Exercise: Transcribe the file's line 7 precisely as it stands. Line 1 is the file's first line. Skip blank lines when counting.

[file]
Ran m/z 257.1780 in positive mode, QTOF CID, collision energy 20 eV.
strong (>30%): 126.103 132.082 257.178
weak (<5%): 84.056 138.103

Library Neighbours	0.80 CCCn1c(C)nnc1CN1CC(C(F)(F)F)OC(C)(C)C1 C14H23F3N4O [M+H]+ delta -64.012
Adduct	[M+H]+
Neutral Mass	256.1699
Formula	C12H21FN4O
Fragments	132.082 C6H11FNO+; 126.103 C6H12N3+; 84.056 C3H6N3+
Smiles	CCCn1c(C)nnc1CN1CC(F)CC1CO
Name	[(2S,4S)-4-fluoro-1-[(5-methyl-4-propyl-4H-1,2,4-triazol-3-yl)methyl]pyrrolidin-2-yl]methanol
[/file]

Formula	C12H21FN4O